This post wraps up the series on Hemmingsen on the Sabbath and Christian festivals. In these four assertiones, he concludes with some remarks on change, continuity, and authority.
Of special significance is the hard distinction he makes between “worship” (cultus) and “ceremonies” (ceremoniae) in assertio 33. Some might quibble with certain of his examples in this category, but it is important to remember that (a) these words are put into the mouth of an imagined hostile opponent and so we cannot assume at the outset that he endorses all of them, particularly in the way in which his opponent means them (for example, it is simply a fact that Lutherans do not have “priests” in the Roman Catholic sense); and (b) his basic point is a fundamental corollary of the classical two-kingdoms view and the distinctions it draws between inner and outer, eternal and temporal, and spiritual and corporeal.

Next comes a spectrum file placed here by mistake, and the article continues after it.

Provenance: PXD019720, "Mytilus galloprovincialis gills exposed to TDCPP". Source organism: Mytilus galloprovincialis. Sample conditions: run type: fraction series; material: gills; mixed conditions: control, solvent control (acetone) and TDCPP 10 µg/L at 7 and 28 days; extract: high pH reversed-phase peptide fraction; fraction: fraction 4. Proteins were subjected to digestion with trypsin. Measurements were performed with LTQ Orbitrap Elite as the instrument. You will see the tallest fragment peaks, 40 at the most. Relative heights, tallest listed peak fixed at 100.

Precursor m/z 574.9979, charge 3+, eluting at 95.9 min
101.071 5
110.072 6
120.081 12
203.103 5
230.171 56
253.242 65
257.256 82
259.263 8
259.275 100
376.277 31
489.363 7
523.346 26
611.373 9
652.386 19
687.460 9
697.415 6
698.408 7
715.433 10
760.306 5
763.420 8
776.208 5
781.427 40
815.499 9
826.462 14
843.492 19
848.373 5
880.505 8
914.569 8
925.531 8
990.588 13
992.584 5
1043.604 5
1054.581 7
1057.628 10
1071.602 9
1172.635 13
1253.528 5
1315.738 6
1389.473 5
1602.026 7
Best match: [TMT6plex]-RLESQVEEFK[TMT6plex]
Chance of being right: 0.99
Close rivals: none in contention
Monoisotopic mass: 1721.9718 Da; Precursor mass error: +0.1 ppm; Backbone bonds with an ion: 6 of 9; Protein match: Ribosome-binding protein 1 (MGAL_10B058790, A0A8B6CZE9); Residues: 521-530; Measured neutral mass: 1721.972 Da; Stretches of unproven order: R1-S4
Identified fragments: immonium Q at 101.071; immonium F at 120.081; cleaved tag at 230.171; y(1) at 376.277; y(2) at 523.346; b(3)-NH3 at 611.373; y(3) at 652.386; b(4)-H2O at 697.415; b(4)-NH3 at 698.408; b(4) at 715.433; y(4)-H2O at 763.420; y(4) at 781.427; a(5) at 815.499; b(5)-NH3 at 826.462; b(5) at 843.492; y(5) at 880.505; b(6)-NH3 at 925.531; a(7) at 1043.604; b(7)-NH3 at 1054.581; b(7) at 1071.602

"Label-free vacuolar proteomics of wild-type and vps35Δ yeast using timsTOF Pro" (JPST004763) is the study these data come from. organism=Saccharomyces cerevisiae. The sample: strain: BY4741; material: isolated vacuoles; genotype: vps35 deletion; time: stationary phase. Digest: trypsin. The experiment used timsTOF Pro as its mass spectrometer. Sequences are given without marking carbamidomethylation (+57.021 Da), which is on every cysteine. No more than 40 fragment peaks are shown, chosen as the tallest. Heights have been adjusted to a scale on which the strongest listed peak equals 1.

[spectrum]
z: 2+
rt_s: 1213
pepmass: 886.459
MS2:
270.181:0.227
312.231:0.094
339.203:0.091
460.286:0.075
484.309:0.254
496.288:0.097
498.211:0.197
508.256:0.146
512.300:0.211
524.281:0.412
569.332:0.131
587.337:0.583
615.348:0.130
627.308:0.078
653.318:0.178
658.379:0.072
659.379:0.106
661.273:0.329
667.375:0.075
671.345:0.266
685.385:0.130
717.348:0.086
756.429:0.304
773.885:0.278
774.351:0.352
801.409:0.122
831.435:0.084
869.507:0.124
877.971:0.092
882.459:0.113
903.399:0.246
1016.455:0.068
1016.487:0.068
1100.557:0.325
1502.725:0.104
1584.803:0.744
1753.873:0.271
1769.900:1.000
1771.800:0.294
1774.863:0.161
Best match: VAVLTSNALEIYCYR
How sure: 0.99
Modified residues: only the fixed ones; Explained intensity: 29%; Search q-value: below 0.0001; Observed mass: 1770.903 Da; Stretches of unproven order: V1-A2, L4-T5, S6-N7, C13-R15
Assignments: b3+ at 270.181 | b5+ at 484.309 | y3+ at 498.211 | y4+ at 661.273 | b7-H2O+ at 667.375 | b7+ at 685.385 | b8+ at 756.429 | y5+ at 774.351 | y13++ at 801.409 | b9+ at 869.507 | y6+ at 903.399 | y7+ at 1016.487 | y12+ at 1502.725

Assertions concerning the Jewish Sabbath and the Festivals of the Christians (Continued)
- Just as I would wish that pious governors of the churches would exercise great zeal in watching out lest ceremonies be a stumbling-block for the weak, so also I would not wish private persons to change anything in ceremonies that have been instituted and approved by the weighty authority of their forebears.
- Nor is it the case that an extremely precise reason for every single ceremony should be sought out–only they should not reek of manifest superstition and impiety.
- Some people are offended by our ceremonies, and shriek that they are papistical; they say that we have priests, altars, vestments, candles, images, exorcisms, and uses of the sign of the cross, and all this in a clearly papistical way. I respond to them that the true church should be distinguished from the false by teaching and by worship, not by ceremonies that are in themselves indifferent.
- Nor, indeed, do we judge indifferent ceremonies to be of such great moment that schisms should be agitated in their church on their account. Sincerity of teaching should be maintained; the pure worship of God should be maintained; other things should serve partly tranquillity, partly the weakness of men; and we should leave it to the prudence of our governors to reflect upon these matters.1